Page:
palisades center

It’s Over: Clarkstown & Palisades Mall End Long Court Battle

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Both Parties Sign Stipulation To End Legal Wrangling

By Tina Traster

It’s over!

EklecCo Newco, the company that owns the Palisades Center, has come to an agreement with the Town of Clarkstown to voluntarily dismiss a legal appeal that has been pending in the Second Circuit Court of Appeals since June 18th, 2019.

The stipulation to dismiss the case was signed by lawyers for both the Palisades Center and the town.

The agreement says, “Each party shall bear its own cost.”

“This is certainly good news,” said Councilman Don Franchino, who was a champion for the successful town-wide referendum that released the mall from a restrictive covenant. “I’m happy this has finally been put to rest. It’s time to move forward together and build this asset.”

Last month, the Town of Clarkstown informed the Second Circuit Court of Appeals that the town lifted the restrictive covenant that had limited the Palisades Center from developing unused space.

EklecCo’s deadline to respond to the filing was Jan. 19th.

In the letter dated Dec. 24, attorneys from Wilson Elser, the town’s counsel, tells the court, “In light of these developments, some claims in this matter are now moot.”

The letter stated, “In particular, the appellants’ sixteen causes of action in the second amended complaint for declaratory relief seeking the court to annul and to declare void, illegal or ultra vires the restrictive covenant and negative easement are moot since the restrictive covenant and negative easement have been terminated by the will of the people and no longer exist.”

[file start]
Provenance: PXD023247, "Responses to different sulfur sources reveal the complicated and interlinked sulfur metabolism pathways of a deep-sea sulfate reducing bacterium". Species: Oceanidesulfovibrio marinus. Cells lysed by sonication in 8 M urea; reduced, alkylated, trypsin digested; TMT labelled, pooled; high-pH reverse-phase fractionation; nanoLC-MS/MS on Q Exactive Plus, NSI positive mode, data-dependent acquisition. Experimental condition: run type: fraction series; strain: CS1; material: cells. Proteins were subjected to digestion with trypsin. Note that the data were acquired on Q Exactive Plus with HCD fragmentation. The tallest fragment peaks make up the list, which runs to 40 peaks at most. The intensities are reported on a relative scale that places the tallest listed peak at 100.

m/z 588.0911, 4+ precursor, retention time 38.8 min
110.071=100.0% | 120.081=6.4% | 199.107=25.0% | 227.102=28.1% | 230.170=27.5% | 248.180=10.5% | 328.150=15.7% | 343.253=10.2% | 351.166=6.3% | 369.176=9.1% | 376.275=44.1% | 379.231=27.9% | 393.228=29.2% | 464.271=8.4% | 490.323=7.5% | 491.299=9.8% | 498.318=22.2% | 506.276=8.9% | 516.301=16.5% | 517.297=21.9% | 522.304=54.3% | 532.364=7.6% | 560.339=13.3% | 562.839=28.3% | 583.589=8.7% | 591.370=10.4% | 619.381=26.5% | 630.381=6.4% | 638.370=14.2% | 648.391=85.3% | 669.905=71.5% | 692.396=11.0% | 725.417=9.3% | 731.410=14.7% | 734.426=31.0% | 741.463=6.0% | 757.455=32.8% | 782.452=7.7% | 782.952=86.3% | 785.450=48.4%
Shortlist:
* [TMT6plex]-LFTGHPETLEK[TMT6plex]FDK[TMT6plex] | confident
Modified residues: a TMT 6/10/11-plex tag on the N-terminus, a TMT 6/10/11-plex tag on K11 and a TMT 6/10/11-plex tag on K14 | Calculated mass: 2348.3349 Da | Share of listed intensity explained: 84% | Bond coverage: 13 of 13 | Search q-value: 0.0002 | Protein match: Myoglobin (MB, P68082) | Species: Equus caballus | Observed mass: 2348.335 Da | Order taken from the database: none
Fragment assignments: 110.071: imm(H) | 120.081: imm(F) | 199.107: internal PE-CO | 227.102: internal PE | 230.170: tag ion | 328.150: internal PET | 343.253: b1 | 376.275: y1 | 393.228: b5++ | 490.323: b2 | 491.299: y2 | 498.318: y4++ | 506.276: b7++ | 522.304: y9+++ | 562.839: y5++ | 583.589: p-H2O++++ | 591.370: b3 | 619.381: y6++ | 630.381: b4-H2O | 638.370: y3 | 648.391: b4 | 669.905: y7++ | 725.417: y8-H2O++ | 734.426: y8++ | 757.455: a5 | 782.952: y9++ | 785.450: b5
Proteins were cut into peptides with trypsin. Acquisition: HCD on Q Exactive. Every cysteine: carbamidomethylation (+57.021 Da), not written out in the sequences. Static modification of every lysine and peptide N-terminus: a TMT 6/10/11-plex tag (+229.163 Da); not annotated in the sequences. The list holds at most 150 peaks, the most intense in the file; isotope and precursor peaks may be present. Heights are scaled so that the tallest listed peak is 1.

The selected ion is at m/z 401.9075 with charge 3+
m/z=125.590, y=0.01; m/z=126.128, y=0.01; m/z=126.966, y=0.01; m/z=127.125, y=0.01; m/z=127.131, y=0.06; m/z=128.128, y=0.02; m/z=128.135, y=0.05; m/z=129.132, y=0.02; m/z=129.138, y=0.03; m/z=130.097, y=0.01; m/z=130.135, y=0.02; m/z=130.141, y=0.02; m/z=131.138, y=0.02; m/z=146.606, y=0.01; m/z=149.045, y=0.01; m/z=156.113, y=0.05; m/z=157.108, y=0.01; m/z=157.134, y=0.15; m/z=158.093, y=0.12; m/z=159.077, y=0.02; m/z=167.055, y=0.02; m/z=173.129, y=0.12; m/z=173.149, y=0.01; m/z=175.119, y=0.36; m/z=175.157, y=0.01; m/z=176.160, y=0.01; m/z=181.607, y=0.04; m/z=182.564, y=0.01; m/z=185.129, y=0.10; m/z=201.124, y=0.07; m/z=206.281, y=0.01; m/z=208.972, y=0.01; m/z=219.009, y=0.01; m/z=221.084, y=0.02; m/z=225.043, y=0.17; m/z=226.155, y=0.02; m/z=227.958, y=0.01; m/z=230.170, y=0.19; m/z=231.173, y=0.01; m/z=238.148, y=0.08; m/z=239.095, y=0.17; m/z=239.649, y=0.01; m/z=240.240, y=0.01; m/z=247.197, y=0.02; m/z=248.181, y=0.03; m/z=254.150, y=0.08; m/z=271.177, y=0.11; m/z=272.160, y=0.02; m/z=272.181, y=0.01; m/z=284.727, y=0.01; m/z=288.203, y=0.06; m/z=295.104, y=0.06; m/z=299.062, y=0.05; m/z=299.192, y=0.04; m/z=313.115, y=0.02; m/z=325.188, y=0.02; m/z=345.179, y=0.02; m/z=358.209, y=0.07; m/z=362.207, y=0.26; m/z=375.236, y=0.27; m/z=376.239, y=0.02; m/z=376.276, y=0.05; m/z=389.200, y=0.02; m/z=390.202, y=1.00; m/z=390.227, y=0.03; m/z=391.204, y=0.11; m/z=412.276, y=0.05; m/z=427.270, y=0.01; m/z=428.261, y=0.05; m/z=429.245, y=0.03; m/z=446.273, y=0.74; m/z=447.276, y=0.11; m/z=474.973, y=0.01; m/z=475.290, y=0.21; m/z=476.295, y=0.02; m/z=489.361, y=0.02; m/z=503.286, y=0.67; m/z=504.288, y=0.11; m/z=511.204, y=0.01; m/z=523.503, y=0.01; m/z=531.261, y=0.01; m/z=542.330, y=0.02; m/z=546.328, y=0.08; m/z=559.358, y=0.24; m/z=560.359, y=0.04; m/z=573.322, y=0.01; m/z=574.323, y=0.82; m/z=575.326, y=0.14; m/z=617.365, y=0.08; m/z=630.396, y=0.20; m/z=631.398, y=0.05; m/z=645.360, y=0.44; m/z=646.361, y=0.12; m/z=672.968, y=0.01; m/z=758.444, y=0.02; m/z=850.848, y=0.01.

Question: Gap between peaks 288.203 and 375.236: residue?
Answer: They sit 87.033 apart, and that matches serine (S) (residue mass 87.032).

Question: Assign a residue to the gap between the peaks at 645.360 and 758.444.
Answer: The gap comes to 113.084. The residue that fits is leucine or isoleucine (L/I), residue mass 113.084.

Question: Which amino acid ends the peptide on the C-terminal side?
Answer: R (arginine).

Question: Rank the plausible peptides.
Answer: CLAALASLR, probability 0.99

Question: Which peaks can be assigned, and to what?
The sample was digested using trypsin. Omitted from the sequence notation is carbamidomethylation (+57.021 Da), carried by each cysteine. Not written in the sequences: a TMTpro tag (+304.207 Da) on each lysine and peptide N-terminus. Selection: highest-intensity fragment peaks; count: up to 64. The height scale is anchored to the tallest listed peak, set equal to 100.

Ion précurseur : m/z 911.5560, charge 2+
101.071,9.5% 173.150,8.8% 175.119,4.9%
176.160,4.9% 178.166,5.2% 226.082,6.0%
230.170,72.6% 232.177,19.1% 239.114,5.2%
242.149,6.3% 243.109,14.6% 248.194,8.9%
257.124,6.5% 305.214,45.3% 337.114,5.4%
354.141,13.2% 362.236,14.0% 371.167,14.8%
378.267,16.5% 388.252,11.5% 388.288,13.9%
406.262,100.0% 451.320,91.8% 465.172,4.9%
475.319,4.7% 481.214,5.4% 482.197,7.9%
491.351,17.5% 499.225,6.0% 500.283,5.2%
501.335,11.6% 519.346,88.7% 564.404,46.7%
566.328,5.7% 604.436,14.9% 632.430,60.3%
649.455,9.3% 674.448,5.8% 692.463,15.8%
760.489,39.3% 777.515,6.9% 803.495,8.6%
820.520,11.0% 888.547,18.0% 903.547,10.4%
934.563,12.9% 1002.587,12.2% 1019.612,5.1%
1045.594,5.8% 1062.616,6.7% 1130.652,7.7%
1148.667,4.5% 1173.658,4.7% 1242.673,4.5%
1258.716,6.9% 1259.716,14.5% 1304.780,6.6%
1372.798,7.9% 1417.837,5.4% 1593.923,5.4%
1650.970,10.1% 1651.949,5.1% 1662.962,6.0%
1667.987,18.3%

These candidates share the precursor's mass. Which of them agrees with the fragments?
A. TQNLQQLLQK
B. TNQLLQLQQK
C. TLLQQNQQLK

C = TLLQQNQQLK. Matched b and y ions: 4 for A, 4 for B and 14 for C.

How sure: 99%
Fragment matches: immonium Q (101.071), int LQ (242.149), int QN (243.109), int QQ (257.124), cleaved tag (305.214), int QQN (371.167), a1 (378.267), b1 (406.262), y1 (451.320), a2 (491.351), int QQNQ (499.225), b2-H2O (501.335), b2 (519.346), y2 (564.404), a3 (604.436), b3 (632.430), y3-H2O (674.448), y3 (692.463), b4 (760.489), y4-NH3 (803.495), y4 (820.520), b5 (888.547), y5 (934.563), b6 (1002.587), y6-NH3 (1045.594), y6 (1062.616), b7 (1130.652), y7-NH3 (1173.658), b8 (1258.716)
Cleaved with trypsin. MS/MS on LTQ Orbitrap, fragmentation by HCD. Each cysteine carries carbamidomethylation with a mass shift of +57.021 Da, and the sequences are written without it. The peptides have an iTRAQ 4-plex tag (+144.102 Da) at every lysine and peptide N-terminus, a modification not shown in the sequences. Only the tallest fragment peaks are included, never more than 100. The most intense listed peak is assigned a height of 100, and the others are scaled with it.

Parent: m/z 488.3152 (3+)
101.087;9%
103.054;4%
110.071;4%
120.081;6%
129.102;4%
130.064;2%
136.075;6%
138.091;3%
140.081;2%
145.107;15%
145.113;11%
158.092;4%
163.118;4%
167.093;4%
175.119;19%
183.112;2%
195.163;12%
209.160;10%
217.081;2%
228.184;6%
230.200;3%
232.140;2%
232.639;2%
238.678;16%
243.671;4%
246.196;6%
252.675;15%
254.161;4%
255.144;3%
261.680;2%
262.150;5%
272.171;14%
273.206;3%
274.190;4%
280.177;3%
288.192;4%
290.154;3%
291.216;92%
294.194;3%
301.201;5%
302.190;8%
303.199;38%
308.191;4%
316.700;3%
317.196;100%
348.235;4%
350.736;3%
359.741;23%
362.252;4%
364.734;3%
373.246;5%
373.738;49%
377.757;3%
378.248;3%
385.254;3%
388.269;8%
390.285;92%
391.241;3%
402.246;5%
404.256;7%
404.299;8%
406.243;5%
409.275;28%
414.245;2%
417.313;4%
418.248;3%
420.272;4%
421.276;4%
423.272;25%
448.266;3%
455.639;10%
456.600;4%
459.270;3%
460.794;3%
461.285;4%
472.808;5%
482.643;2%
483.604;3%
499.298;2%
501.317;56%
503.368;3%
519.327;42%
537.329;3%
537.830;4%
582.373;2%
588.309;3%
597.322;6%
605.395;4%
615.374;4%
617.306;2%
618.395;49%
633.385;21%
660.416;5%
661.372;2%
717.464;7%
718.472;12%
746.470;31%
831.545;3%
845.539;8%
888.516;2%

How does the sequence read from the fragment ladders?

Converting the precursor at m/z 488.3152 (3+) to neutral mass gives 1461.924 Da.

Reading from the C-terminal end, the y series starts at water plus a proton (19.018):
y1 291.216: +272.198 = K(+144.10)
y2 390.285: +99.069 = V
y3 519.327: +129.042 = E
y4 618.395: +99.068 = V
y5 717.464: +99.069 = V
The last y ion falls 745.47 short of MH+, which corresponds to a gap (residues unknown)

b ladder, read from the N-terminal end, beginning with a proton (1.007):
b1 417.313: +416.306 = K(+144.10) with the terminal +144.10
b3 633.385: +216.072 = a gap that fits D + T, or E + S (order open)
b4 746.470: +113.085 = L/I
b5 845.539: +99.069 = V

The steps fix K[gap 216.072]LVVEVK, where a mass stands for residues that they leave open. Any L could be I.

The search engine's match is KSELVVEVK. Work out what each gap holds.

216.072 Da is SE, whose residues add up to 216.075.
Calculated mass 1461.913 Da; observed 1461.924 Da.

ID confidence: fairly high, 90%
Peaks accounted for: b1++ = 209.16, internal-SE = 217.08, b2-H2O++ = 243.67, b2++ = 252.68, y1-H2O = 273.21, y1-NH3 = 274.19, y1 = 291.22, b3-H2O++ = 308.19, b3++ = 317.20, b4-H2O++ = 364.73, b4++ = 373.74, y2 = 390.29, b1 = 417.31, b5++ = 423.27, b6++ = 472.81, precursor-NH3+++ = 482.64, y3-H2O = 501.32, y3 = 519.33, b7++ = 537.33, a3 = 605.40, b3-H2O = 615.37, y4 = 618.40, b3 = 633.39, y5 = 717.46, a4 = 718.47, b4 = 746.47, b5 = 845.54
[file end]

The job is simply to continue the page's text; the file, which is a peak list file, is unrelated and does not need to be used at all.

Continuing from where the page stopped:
The two parties, recognizing a need to work together in the future, came to the agreement in the final days leading up to the mall’s deadline to respond.

In November, the citizens of Clarkstown voted to lift the 20-year restriction that prohibited the Palisades Center from developing additional gross leasable space in the mall. The mall is now free to use 250,000 square feet of existing empty space on the fourth floor and build another 250,000 square feet outside the four walls, though its plans are subject to town approval.

In the long-lingering 24-count complaint, EklecCO alleged the Town of Clarkston, Supervisor George Hoehmann, the Town Board, and the Planning Board denied EklecCO its due process, equal protection, and First Amendment Rights. The case was largely based on the Town imposing unique conditions, including the restrictive covenant and public referendum, on EklecCO and the Palisades Mall.

In 16 of the 24 counts, EklecCO had been seeking “declaratory relief,” which means they were seeking the court’s determination that the town violated its rights. These are the counts Clarkstown claims are moot due to the lifting of the covenant.

The court had not ruled on the case since last January.

The filing comes as a great relief to Clarkstown’s officials, particularly Supervisor George Hoehmann who has been worried that the mall would pursue damages and attorney’s fees.